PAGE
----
By Adrienne Murray Technology of Business reporter
BBC.COM-Image copyright La Voix du Nord Image caption Toilet queues spurred Nathalie Des Isnards to start her company making women’s urinals
A few years ago, Nathalie Des Isnards was attending a music festival with her husband David, and planning to watch her favourite group.
Before the show, they headed to the toilets. “I spent 30 minutes in the queue waiting to pee,” she recalls. Much to her frustration, she missed the first part of the concert.
Meanwhile David took just “two minutes”, and saw the whole show.
“I was upset. I told myself, ‘We’re in the 21st century, something should be done about that.'”
She set about creating a women’s urinal. The simple seatless basin she devised is housed in a cubicle with roof and door, designed for faster use but also privacy. “I was not a designer. I was a user first,” says the 46-year-old.
Despite innovations such as hers, women continue to face queues because, in Nathalie’s opinion, “Up to now, nobody has cared”.
However, thanks to social media, and growing competition between event organisers, she thinks the issue is getting more attention.
“[It] forces them to offer better services,” she explains. Also, organisers now realise, when women are queuing, they’re not spending money.
Des Isnards says 100,000 women used madamePee last year, at 15 events across France, including the Women’s World Cup. “It fits all women, not only young ones open to innovation.”
Two units have been also been installed in Paris as public amenities, she says. This year the loo will be in other several other countries.
“The ambition is very clear. It is to make it standard that each time you have urinals for men, you have a urinal for women,” says the French entrepreneur.
Even newer designs are aiming the trip to the loo even quicker.
Copenhagen-based architects, Gina Périer and Alexander Egebjerg have designed Lapee. It’s a female toilet consisting of three squat-urinals, moulded from bright pink, recyclable plastic.
“It’s just insanely more efficient,” says Ms Périer, 25.
The idea came to them while volunteering at the famous Roskilde music festival. “I couldn’t imagine going to a festival or a sport event without male urinals being everywhere,” says Mr Egebjerg, 29. “There’s absolutely no reason that women shouldn’t have urinals as well.”
According to their research, 90% of toilet queues are women needing only to urinate.
The team claim Lapee takes only 30 seconds to use, compared to one to two minutes for a regular cubicle. A 1,100 litre tank stores waste liquid underneath, allowing for about 3,500 visits. There are no doors, but the curved walls screen users from view, while encouraging quick use.
Getting women accustomed to urinals is one challenge, but Gina says women have welcomed their design. “We received a huge amount of posts on Instagram with very thankful messages,” she tells me.
Lapee debuted at three Danish music festivals last summer, including 48 units at Roskilde. They’ve been used since at marathons and other events in Denmark, Norway, Australia and France. Toulouse deployed them on city streets during the Rugby World Cup and over new year.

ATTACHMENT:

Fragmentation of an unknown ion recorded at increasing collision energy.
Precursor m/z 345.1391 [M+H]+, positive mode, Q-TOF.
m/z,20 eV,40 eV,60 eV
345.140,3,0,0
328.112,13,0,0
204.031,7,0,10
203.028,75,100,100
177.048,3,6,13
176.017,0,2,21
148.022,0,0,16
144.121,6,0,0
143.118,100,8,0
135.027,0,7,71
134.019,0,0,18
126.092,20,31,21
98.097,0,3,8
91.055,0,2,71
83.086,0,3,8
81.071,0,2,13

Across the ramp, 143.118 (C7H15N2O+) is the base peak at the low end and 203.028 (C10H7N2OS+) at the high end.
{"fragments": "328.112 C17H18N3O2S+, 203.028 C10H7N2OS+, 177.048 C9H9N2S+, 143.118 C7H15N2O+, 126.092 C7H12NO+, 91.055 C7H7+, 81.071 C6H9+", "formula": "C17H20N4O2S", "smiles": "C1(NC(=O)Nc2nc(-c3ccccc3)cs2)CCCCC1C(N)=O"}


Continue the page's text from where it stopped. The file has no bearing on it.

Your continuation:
Ms Périer says Lapee is also targeting, “public spaces and any kind of gathering where toilets are pressured.”
The start-up has partnered with rental services firms to deploy Lapee in several European countries this year.
They’re also exploring using the waste-liquid for fertiliser and electricity production.
Other urinal products have launched with varying success.
Perhaps best-known, SheWee, has been on the market almost two decades. The funnel-shaped device enables women to pee standing up.
Sam Fountain says her invention was first greeted with a mix of scepticism and joy. While it isn’t mainstream, the British firm says it has sold millions worldwide to outdoor enthusiasts, international military, people with health conditions, and charities for refugee camps.
“The field of sanitation and toilets management is really under-prioritised,” says Christian Pagh. He and two other designers created a four-urinal toilet, called Pollee, in 2011. But after weighing up market size and manufacturing costs, they didn’t develop it further.
Mr Pagh now collaborates with madamePee.
Gail Ramster, a senior researcher at the Royal College of Art’s Helen Hamlyn Centre for Design, is sceptical about female urinals.
“It’s quite a change in our habits to start using urinals,” she says. Factors like clothing and privacy could be issues for some women.
“Some people have used them at festivals and they have some success, but whether they can become widespread enough in those situations, or more extensively, I’m a little doubtful.”
Women typically take longer in the toilet because of biological, societal and practical factors, such as menstruation, childcare or different clothing. Often this isn’t addressed when toilets are planned.
“We take 1.5 to two times as long as men to use the toilet. But rather than receiving 1.5 to two times more toilets, we actually receive fewer,” Ms Ramster says.
“Men’s and women’s toilets are often built to the same square footage, but because you can fit more urinals in that space, men have more fixtures to use, usually, than women do.”
Researchers from Ghent University simulated the waiting times for six different toilet layouts. They found that boosting the number of female facilities relative to men’s (unsurprisingly) cuts women’s queuing times.
But the best option was to install gender-neutral cubicles, with optional urinals for men, which delivered even greater time savings for women.
“For the unisex scenario, there’s higher utilisation of your resources and inevitably leads to less waiting,” says Professor Wouter Rogiest, one of the study’s authors. “This [also] caters for the needs of transgender [people].”
It could be that the answer to those endless queues is not different women’s toilets, but simply more of them.